MAGIC VALLEY — Storytelling and science are two things that people don't usually correlate, but a research team at the University of Idaho is hoping to use those two things to help Idahoans better understand wildfires in Idaho.
"The main goal is to improve the way we can communicate STEM education; you know in this case focusing specifically on wildland fire, but not limited to that," Leda Kobziar, a Wildland Fire Science Professor at the University of Idaho, said.
According to the U of I, student learning is enhanced through storytelling, which is why the team of teachers, writers, and scientists are using storytelling to educate people further about wildfires.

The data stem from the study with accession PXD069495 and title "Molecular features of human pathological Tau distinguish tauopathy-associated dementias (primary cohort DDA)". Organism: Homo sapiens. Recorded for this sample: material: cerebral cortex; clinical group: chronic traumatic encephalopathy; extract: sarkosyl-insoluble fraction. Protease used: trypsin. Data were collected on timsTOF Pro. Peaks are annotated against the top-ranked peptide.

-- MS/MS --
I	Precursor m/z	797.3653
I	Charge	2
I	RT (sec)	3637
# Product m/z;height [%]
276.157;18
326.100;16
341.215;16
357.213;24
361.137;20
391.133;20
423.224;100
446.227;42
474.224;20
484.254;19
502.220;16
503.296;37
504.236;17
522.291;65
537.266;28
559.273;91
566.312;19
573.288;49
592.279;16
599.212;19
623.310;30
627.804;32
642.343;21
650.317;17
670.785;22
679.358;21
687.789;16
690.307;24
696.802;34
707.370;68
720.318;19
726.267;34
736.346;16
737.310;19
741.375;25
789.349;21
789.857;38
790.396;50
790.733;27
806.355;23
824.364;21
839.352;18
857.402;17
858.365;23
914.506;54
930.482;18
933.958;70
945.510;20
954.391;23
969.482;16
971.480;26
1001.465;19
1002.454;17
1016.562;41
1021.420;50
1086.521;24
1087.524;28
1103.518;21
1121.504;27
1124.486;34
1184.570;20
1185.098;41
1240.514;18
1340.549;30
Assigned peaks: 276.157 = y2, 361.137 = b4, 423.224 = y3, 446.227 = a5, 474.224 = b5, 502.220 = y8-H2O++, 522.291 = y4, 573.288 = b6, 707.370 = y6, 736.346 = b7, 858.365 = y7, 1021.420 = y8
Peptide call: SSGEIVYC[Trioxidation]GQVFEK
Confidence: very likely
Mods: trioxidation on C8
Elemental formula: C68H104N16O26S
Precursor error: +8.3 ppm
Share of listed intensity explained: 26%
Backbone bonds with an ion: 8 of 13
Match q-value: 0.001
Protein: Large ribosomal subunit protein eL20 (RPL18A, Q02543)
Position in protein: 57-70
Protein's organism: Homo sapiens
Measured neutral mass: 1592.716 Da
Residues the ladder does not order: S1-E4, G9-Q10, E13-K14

One of their goals is to target the rural audience because Kobziar says those who live in rural areas are less likely to go to college or get a job in the STEM field than those who live in urban areas.
"So we're hoping to be able to improve the way we communicate science to pave a two-way path between their way of understanding and experiencing wildfires in nature and rural environments and our way of understanding the science of wildland fires," Kobziar said.
The team plans to interview fire managers, firefighters, and fire scientists, but they do not plan on stopping there.
"You know it's not just the people who work directly with fire or research fire; we want to hear stories from the public and what their experiences have been," Kobziar said.
They also plan to interview people from all over the state, which they say is essential because wildfires throughout the state of Idaho are different.
"Fire is so multifaceted it's got so many different personalities, so depending on what kind of ecosystem you're in Fire is going to behave differently, it's going to have different effects," Kobziar said.